After our discussion in class on narrative causality I began to consider how this truly comes into play in the LOTR as well as many other favorite works of fiction. I've always been fascinated by the process of writing. There is an intriguing, though sometimes frustrating aspect to a work of fiction because how probable is it that so much would happen to these characters? How is it possible that everything always falls into place just so, that million to one chances happen more often than not, and that eventually the protagonist wins out in some way or other? Terry Pratchett has been quoted to say, "...the proliferation of luminous fungi or iridescent crystals in deep caves where the torchlessly improvident hero needs to see is one of the most obvious intrusions of narrative causality into the physical universe." This goes to show how strange the narrative creation process can be. Doesn't anyone ever question it? Is this all too easy?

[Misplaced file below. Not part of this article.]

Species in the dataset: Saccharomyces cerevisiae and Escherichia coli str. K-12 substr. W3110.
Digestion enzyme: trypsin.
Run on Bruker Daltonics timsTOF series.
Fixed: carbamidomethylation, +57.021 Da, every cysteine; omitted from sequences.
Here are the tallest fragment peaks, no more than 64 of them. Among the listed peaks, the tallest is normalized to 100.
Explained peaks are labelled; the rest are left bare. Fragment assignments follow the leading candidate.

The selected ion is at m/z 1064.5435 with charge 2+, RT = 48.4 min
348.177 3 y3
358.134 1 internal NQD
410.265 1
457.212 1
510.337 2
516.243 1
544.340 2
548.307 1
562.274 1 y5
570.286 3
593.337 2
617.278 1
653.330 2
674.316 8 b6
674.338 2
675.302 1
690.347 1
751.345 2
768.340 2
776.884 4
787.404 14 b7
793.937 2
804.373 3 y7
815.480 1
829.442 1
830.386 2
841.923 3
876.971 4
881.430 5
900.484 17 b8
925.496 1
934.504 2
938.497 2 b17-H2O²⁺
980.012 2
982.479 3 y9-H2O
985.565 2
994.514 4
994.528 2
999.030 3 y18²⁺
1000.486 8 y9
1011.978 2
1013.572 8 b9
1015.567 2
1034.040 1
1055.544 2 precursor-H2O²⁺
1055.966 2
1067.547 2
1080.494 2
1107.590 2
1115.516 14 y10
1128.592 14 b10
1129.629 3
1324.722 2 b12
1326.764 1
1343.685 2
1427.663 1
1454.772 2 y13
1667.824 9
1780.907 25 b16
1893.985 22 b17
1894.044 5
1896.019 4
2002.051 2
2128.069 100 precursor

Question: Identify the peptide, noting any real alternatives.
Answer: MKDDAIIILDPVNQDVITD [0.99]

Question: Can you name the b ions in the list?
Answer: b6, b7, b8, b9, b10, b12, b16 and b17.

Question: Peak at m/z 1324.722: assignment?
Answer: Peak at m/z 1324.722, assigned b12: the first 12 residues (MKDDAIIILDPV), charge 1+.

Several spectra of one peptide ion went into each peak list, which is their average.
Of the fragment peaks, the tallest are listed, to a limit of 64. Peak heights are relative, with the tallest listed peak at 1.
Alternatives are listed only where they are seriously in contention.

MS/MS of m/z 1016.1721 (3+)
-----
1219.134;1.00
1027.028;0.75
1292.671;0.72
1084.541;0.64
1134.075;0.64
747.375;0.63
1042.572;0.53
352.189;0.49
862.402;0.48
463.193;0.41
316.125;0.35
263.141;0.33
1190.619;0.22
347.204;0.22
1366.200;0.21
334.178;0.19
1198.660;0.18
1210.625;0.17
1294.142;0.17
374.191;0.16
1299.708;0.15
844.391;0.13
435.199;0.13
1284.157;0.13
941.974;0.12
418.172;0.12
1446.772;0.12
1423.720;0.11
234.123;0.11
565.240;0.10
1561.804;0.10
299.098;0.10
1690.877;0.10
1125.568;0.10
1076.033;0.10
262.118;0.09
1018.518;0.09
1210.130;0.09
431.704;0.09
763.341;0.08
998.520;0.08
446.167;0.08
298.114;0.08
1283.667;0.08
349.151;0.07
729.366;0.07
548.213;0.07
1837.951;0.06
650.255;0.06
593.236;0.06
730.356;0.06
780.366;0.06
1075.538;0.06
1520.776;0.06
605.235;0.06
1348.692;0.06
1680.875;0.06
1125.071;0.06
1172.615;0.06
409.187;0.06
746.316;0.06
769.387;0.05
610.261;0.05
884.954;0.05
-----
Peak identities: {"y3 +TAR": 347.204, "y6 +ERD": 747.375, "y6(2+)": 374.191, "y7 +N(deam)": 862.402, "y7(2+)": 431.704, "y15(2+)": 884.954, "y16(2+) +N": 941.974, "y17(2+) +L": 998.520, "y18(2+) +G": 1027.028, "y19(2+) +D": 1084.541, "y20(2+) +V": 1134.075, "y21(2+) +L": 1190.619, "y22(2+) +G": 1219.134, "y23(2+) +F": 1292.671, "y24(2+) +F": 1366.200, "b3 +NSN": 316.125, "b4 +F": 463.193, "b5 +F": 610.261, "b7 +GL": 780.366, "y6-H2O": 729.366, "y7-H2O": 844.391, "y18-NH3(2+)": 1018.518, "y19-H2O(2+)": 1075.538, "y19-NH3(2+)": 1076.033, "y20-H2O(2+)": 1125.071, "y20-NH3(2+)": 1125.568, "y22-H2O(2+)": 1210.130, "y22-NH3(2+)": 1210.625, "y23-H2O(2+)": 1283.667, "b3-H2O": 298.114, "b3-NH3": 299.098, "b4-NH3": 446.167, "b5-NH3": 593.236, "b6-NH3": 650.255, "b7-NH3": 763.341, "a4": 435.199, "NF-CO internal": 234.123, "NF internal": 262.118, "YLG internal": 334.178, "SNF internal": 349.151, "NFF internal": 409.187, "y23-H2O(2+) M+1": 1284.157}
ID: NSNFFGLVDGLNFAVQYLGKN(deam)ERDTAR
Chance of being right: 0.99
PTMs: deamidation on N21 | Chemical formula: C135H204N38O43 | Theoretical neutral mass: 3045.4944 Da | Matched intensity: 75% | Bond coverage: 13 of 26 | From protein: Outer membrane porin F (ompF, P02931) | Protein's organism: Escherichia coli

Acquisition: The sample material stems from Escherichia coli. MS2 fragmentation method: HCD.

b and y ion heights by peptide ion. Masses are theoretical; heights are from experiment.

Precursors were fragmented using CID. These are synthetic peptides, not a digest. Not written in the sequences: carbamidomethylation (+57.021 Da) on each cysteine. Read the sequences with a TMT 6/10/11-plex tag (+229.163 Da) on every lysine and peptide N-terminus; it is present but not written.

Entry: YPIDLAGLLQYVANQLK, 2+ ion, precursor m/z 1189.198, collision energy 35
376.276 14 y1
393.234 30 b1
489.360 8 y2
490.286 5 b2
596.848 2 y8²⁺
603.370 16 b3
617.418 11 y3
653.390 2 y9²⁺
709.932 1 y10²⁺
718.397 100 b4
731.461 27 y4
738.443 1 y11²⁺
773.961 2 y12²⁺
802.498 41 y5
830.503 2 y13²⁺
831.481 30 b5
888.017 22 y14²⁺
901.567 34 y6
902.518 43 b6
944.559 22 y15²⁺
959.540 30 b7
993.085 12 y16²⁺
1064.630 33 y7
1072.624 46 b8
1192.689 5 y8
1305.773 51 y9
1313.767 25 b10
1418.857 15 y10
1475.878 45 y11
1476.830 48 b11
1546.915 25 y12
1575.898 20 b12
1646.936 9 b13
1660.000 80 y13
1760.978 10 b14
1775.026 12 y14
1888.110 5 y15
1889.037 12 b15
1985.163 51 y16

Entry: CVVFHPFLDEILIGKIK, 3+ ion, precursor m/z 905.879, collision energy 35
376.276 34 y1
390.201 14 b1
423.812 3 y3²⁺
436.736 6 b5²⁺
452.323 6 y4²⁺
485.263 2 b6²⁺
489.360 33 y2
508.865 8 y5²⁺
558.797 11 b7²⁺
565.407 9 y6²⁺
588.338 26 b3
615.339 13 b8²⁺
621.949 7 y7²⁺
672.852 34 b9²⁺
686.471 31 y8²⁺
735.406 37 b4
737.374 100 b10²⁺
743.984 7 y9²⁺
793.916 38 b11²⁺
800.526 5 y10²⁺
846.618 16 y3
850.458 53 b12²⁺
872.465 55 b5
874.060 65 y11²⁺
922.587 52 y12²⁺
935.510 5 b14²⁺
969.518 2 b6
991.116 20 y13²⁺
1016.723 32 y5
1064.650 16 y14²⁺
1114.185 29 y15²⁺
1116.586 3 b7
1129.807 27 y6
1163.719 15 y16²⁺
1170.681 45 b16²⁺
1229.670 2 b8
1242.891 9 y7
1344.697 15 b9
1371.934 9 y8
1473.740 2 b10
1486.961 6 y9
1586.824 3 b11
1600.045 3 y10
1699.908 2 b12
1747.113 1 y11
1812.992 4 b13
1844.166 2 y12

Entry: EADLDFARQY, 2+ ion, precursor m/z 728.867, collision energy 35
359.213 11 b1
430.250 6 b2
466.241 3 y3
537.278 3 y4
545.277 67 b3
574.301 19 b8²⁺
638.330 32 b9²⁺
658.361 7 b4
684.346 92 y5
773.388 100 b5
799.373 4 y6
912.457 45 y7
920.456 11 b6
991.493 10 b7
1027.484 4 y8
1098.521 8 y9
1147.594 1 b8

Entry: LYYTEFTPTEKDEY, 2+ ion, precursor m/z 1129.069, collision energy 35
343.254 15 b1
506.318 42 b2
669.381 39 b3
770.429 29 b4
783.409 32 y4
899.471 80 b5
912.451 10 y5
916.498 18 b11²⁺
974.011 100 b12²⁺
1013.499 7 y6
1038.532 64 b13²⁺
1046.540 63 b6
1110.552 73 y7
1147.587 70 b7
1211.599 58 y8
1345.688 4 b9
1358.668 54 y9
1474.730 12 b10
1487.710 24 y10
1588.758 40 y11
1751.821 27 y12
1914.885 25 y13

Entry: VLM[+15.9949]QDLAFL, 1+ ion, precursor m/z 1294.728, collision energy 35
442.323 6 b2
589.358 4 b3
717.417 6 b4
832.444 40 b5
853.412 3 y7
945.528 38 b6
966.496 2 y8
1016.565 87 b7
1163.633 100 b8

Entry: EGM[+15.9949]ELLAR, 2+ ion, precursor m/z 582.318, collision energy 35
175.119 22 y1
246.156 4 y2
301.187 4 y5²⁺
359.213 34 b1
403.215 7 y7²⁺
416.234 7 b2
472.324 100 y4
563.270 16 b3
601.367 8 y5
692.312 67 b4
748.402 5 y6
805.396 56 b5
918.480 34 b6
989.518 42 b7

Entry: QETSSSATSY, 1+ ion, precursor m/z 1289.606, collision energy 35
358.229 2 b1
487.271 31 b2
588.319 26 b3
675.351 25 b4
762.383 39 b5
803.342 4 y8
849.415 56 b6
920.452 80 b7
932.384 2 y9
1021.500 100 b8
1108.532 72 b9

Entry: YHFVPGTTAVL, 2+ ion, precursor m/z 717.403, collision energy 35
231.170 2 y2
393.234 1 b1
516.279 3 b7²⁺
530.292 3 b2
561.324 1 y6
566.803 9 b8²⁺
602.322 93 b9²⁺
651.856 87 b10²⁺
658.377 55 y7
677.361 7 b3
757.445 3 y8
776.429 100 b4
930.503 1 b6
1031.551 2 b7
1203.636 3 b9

I've seen these kinds of "easy way outs" in many of my favorite works. In Douglas Adams' The Hitchhiker's Guide to the Galaxy you often have to suspend your own concept of how everything should work in reality and accept that anything absurd and insanely coincidental or otherwise lucky will occur. Adams needs to explain how its possible that the characters will easily be able to understand all the various languages they encounter throughout the whole universe so he creates the "Babel Fish," which naturally you just pop in your ear and as it eats incoming brainwaves it excretes them in a coherent manner. Or how about the "Infinite Improbability Drive" on the starship The Heart of Gold. Naturally by just pressing a button an obscenely improbable act can occur and it is justified based on this fictional device. The same has been true of Salman Rushdie in Haroun and the Sea of Stories where anything that occurs relating to Earth's fictional 2nd moon, (Kahani) such as its ability to orbit so fast it is never seen, is simply attributed to "Processes Too Complicated Too Explain" or "P2C2E" for short.